The design team immediately ran into several problems. First, Okamoto wanted to release games in quick succession, spacing sequels only four or five months apart. Because Nintendo does not work in this fashion and Miyamoto was involved with other projects, the team asked Flagship, a design studio headed by Okamoto and funded by Nintendo, Sega, and Capcom, to develop scenarios for the games. This is in sharp contrast to Miyamoto's usual strategy of creating a game's plot and setting only after the gameplay has been defined. As a result, Flagship had to constantly rework the scenario and maps to match the changing gameplay. The Game Boy Color's screen presented additional problems when attempting to rework existing Zelda titles. Since the Game Boy Color's screen is narrower than that of a television, players could not view an entire room without scrolling; this made it easy for the player to overlook stairways or clues on walls.

Despite these problems, the team's experience porting the original The Legend of Zelda to the Game Boy Color emboldened them to work on a series of three games. This trilogy was referred to as the "Triforce Series", named after a fictional holy relic known as the Triforce that plays a major role in many Zelda titles. The Triforce is composed of three parts: the Triforces of Power, Wisdom, and Courage; each game in the trilogy was to be associated with one of the Triforces.

The first game of the three was demonstrated at Nintendo's SpaceWorld trade show in 1999 under the working title The Legend of Zelda: The Acorn of the Mystery Tree: Tale of Power. This action-oriented game concerned Ganon's theft of Princess Zelda and the "Rod of the Seasons", which threw the seasons of Hyrule into chaos—a clear precursor to the plot of Oracle of Seasons. In the playable demonstration, Link solved puzzles by using the Rod of the Seasons to manipulate the environment and change the current season. Tale of Wisdom, which focused on color-based puzzles, and Tale of Courage, which used times of day to solve puzzles in a mechanic similar to the use of seasons, were not shown. The Japanese title of the series was later changed to The Legend of Zelda: The Mysterious Acorn: Chapter of Power, Chapter of Wisdom, and Chapter of Courage. In the US, the games became The Legend of Zelda: Mystical Seed of Power, Mystical Seed of Wisdom, and Mystical Seed of Courage.

The games interacted with each other: players could begin with any of the three titles and have the actions of the first game affect the story of the other two. The developers considered using a cell phone adapter to transfer data, but later decided on a password system. The limitations of this system and the difficulty of coordinating three games proved too complicated, so the team scaled back to two titles at Miyamoto's suggestion. Condensing the games into a single cartridge was never considered, as the prospect of multiple endings and the added replay value afforded by the ability to play the titles in either order was very attractive. Oracle of Seasons (Chapter of Earth in Japan) was adapted from Mystical Seed of Power, Oracle of Ages (Chapter of Time and Space in Japan) was adapted from Mystical Seed of Wisdom, and Mystical Seed of Courage was canceled. Staggered releases were abandoned in favor of releasing the two games simultaneously. This made it easier for the team to test the interaction between the games and keep the style consistent. The audio for the games was composed by Pure Sound, Inc.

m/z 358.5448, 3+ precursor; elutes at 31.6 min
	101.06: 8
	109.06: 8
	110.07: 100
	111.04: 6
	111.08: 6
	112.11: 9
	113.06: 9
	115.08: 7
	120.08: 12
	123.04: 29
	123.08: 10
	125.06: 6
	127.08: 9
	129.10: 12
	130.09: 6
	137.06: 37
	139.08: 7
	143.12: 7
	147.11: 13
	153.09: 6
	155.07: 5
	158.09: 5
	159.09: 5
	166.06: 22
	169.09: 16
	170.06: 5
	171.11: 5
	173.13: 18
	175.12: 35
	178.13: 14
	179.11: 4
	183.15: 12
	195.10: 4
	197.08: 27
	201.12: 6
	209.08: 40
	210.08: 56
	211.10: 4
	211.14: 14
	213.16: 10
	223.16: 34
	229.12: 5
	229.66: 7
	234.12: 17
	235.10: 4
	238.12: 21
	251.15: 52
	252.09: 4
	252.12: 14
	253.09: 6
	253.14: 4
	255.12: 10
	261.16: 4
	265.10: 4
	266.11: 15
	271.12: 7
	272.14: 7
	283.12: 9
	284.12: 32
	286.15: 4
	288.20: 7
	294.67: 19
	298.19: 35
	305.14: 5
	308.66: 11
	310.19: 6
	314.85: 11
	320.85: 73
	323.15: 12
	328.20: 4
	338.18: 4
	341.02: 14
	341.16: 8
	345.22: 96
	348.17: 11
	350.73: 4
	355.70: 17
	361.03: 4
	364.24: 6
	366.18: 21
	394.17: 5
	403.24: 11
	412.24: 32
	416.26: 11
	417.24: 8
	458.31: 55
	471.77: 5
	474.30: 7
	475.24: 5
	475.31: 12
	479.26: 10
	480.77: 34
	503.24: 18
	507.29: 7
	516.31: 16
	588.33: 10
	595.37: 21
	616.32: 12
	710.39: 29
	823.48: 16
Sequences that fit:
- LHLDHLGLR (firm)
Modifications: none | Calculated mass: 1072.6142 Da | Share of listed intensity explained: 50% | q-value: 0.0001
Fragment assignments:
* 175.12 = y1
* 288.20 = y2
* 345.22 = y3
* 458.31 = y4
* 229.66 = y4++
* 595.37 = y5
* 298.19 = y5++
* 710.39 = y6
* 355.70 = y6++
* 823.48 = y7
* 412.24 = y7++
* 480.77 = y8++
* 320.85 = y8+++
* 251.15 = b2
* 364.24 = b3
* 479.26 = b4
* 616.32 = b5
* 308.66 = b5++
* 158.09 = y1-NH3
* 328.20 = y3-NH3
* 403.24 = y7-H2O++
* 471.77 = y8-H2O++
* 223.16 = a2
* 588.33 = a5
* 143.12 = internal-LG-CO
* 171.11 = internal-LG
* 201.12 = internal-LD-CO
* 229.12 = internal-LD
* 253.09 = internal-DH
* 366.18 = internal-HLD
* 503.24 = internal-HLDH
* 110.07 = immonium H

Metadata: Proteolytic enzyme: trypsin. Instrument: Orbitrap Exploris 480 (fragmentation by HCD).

These sweeping design changes pushed the release dates closer to the upcoming release of the Game Boy Advance (GBA), the next system in the Game Boy line that is backward compatible with Game Boy Color games. The team considered adding special functionality to the game triggered only when played on a GBA, but was afraid that the additional development time required for the addition would cause the games to be released after the GBA. When the release date of the GBA was postponed, the team was able to incorporate GBA functionality and still release the games approximately a month before the GBA was released.

Reception

Reviews
Publication Score
EGM 9.0/9.5/10 of 10
GamePro 4 of 5
GameSpot 9.2 of 10
IGN 10 of 10
Nintendo Power 5 of 5
Game Rankings Seasons: 93 of 100
(based on 20 reviews)
Ages: 92 of 100
(based on 19 reviews)
Scores are for both games unless otherwise noted.

Oracle of Seasons and Ages were critical and commercial successes, selling nearly 4 million copies each. Reviews were generally positive: Chris Carle of IGN said that Seasons and Ages were "the best games ever made for the Game Boy Color", and Craig Majaski of Gaming Age called them "the two best games ever to grace a handheld system". It was rated the 34th (Seasons) and 39th (Ages) best games made on a Nintendo System in Nintendo Power's Top 200 Games list. The interconnection was seen as one of the highlight features of the titles. The ability to play the games in reverse order after completion increases the replay value, as does trading passwords between the two.

Critics enjoyed the graphics; GamePro called Seasons "bright and colorful" with "surprisingly expressive and well-designed" animations, and Gaming Target said Ages is "beautiful and creative", with "meticulous attention to detail". Gaming Age called both games "the pinnacle of good graphics on the Game Boy Color system". Although the two share graphics to a large extent, Seasons is distinguished by swapping the color palette to reflect the current season. IGN felt that the expressive colors used for the changing seasons made Seasons the more graphically impressive of the two.

Reviews of the audio were mixed. Reviewers noted that the sound was hampered by the poor quality of the Game Boy Color's speakers, although it fared favorably compared with other games for the system. The selection of songs was praised for complementing familiar Zelda songs and sounds with new music. The Zelda theme and the traditional sound effect played upon solving a puzzle were considered welcome additions, but other sound effects were criticized as simplistic "beeps".

See also

Notes

References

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External links